Unless you have had no access to television, newspapers, radio, Internet or the company of others over the last few days, you have no doubt heard that beloved actor Andy Griffith passed away this past Tuesday, July 3. He was 86 years old at the time of his passing.
Although I Love Lucy has been, and always will be, my favorite comedy series of all time, The Andy Griffith Show is still my favorite all-around series. Talk about a well-rounded program! Some shows were funny, some were dramatic, and others were downright poignant and thought-provoking.
Each episode took us, the viewers, to visit the everyday lives and happenings of the folks who resided in Mayberry, North Carolina. Times were easier there and then (1960s), or at least they seemed easier to those of us watching. Life was quieter, folks were kinder to one another, and it appeared that every day life in Mayberry brought forth some type of meaningful lesson. The characters were genuine and were surely not like anyone we knew in real life.
Andy Taylor was known as “the sheriff without a gun.” He was also a loving father to son Opie and nephew to Aunt Bee. Barney Fife was the deputy who was easily rattled yet had a proven sensitivity and dedication to his job and neighbors.
Opie, Andy’s only child, was often portrayed to be a sweet child who was wiser than his years, (age 6 when the series began) especially when he displayed traits of honesty and compassion that would be more fitting of a much older individual.
Aunt Bee was a kind yet firm disciplinarian to Opie and a loving aunt/companion and housekeeper for her nephew Andy. Other characters included Andy’s girlfriend Helen Crump, Barney’s girlfriend Thelma Lou, as well as friends and neighbors Gomer, Goober, Floyd (the barber) Ernest T. Bass, Howard, Millie, Emmett, and of course, Otis– the town lush.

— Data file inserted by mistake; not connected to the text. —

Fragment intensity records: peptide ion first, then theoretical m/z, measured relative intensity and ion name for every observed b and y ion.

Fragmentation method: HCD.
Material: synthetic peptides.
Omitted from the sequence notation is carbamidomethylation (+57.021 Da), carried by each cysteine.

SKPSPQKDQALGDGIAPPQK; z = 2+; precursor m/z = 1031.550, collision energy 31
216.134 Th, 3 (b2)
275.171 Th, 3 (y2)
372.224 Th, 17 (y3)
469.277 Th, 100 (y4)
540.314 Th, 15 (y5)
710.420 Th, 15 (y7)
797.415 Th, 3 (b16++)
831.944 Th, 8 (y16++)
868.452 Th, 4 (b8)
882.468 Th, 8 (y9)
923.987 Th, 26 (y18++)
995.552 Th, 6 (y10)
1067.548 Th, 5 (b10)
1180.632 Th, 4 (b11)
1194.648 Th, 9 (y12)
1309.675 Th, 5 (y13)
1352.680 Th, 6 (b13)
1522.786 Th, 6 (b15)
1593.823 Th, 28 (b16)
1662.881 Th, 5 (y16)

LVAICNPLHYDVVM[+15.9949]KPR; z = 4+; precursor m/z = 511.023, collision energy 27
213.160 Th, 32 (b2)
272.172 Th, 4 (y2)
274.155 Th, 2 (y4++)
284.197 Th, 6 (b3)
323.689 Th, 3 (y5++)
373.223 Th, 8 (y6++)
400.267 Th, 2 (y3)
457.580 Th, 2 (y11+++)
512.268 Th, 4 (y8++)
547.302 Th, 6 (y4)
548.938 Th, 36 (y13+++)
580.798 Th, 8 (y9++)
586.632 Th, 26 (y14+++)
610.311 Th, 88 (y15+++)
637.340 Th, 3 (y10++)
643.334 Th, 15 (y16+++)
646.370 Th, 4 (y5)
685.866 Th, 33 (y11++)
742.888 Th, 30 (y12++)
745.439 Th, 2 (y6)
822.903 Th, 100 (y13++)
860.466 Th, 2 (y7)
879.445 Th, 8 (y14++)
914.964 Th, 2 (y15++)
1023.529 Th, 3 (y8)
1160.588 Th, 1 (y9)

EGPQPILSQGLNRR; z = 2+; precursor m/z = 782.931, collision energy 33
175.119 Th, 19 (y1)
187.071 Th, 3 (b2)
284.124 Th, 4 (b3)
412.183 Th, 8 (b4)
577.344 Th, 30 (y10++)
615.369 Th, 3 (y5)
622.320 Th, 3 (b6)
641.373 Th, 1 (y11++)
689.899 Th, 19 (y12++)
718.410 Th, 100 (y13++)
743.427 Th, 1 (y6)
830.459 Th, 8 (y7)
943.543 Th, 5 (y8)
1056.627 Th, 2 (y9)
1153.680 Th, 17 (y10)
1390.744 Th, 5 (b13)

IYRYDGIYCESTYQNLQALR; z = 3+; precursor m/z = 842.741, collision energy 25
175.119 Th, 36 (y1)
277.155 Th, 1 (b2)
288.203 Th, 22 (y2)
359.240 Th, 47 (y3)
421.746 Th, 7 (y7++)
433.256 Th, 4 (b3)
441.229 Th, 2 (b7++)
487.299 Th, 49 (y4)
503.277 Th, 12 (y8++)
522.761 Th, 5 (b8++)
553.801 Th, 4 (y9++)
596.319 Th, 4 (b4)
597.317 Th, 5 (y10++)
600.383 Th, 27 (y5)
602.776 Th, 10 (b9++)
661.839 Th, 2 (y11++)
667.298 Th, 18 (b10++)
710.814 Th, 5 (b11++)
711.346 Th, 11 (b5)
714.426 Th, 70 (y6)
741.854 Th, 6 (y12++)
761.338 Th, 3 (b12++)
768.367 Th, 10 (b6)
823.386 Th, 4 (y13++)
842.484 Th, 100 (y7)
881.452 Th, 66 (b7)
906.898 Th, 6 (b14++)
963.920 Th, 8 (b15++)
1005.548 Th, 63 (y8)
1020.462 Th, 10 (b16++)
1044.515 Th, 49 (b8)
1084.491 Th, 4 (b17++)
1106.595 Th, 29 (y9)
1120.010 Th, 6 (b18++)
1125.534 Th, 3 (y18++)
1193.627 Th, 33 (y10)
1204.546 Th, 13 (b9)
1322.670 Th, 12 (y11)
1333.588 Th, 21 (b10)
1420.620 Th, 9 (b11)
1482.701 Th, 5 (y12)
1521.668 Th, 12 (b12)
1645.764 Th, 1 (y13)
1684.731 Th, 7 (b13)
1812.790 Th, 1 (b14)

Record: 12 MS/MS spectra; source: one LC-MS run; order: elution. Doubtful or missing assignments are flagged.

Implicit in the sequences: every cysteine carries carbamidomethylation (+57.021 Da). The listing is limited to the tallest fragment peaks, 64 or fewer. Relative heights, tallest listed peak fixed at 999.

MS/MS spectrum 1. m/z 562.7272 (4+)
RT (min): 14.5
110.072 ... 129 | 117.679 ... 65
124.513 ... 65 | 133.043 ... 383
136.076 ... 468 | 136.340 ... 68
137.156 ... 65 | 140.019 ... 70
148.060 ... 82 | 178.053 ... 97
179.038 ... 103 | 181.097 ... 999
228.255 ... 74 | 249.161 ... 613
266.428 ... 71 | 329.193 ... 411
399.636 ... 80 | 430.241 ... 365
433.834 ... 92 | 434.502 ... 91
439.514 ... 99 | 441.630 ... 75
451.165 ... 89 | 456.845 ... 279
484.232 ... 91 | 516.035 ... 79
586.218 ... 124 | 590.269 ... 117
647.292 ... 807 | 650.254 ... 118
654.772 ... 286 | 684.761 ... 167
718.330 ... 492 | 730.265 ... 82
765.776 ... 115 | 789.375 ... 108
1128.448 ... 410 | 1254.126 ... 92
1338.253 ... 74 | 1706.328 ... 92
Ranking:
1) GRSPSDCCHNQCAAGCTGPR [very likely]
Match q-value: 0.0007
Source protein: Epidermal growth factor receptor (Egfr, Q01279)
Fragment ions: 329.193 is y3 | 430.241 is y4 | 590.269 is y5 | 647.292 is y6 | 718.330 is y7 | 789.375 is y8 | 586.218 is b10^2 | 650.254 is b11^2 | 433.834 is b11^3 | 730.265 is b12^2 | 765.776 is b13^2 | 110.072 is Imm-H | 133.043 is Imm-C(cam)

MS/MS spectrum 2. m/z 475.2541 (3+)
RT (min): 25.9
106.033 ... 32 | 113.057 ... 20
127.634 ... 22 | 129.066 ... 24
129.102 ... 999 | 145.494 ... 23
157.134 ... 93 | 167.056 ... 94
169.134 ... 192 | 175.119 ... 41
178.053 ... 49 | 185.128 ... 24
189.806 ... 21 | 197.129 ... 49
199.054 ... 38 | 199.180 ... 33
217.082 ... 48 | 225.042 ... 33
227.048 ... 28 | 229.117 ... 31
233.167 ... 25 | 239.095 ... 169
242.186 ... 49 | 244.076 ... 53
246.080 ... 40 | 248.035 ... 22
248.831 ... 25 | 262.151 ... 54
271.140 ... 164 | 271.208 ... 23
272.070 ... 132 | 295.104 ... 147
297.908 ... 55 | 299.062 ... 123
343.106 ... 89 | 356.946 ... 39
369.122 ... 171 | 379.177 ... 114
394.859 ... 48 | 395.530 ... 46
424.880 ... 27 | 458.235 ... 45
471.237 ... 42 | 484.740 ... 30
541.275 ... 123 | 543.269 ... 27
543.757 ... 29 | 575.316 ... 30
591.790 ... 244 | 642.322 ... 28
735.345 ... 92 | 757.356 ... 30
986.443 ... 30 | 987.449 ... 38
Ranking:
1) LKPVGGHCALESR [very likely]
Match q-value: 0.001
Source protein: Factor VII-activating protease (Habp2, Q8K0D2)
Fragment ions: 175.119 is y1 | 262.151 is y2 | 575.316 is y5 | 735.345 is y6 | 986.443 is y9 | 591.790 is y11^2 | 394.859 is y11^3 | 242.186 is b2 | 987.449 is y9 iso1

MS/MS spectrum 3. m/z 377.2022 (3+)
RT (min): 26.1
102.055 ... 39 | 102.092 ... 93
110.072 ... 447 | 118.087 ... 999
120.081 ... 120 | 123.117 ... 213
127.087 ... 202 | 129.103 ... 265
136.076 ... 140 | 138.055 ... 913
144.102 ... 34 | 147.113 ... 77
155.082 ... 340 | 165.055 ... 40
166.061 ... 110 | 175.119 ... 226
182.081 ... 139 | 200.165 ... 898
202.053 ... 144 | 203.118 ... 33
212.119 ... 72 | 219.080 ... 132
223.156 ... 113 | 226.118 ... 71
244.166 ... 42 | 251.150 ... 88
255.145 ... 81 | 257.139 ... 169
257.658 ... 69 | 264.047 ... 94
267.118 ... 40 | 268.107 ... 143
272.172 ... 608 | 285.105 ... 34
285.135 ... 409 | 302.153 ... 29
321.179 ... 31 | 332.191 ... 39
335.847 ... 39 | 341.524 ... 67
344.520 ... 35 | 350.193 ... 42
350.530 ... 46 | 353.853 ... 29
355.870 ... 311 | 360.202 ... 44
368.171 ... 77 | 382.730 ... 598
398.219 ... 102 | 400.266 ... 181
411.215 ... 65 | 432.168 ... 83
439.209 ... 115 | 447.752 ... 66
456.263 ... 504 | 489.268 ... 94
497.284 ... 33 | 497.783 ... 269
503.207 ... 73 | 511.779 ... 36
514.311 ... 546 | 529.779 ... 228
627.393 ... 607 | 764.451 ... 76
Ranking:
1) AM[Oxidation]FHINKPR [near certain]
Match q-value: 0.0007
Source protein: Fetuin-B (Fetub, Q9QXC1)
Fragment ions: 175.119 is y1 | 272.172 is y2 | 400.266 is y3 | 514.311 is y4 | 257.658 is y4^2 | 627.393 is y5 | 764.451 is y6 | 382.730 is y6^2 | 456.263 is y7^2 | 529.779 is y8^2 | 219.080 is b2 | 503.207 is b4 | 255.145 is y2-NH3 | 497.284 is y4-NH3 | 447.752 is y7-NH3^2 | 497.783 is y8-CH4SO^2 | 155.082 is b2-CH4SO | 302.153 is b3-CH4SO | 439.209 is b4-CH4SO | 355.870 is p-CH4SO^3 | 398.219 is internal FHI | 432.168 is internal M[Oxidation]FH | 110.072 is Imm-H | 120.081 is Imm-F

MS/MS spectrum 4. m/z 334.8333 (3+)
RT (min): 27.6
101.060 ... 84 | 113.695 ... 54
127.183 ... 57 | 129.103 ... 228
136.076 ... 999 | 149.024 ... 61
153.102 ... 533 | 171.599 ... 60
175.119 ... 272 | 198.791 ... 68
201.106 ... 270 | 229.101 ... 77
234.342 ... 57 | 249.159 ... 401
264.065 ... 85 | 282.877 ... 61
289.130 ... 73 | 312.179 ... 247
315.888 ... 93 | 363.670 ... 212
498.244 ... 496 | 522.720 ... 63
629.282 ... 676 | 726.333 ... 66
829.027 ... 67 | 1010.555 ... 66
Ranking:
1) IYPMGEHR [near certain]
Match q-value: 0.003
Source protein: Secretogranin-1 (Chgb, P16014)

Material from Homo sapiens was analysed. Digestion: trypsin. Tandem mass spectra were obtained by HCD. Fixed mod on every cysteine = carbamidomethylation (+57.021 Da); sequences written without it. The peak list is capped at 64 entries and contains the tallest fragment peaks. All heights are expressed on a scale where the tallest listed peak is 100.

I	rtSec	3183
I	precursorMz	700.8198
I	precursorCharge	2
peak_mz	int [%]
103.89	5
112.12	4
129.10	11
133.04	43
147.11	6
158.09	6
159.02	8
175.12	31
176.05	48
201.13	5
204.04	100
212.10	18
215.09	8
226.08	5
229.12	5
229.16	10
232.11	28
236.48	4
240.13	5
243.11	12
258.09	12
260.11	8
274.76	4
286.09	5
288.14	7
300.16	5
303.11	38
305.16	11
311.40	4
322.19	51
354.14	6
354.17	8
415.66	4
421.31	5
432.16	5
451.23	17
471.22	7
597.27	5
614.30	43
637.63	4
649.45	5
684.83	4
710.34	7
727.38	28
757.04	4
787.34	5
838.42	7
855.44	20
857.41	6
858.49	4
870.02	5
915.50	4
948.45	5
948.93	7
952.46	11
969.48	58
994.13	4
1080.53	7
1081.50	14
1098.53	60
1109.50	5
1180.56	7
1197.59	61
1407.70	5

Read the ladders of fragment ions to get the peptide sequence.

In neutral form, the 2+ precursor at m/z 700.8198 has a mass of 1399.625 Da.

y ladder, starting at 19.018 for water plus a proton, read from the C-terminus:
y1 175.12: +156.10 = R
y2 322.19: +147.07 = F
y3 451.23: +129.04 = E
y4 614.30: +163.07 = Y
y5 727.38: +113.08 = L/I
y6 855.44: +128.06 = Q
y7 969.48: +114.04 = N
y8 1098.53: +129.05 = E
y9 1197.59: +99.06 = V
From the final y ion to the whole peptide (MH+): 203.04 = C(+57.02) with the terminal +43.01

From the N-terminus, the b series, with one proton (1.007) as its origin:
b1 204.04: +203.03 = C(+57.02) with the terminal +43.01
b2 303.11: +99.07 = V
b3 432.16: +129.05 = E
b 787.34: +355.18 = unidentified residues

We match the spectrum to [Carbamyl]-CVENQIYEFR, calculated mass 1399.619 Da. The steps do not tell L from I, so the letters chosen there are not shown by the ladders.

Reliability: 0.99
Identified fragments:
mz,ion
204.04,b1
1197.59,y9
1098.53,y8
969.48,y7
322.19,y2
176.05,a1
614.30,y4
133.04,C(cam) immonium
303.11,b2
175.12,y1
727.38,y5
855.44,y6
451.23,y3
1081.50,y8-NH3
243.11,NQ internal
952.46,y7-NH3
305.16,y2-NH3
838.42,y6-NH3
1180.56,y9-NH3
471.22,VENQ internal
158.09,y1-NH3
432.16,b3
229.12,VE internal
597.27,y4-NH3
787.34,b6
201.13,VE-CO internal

Many of my life lessons came from watching The Andy Griffith Show including the following:
1. Parents are human too– from the episode “The Horse Trader” (Andy tells fibs about an old, useless cannon when trying to sell it– after lecturing son Opie about honesty).
2. Be a good sport– from the episode “Opie Wins a Medal” (Opie learns about sportsmanship when he comes in last in a foot race).
3. Don’t pretend to be someone you aren’t– from the episode “Floyd the Gay Deceiver” (Floyd portrays himself to be rich in letters to a female pen pal, who suddenly decides to visit).
4. Careless actions can create tragic results– from the episode “Opie the Birdman” (Opie accidentally kills a mother bird with his new sling shot and must raise the babies himself).
5. Don’t tell secrets– from the episode “A Black Day in Mayberry” (A gold shipment is coming through Mayberry and Barney lets the cat out of the bag).
Thank you, Andy, for all you taught me. Rest in peace.
Private message for my friend Becky: “Somewhere, wandering loose around Mayberry, is a loaded goat.”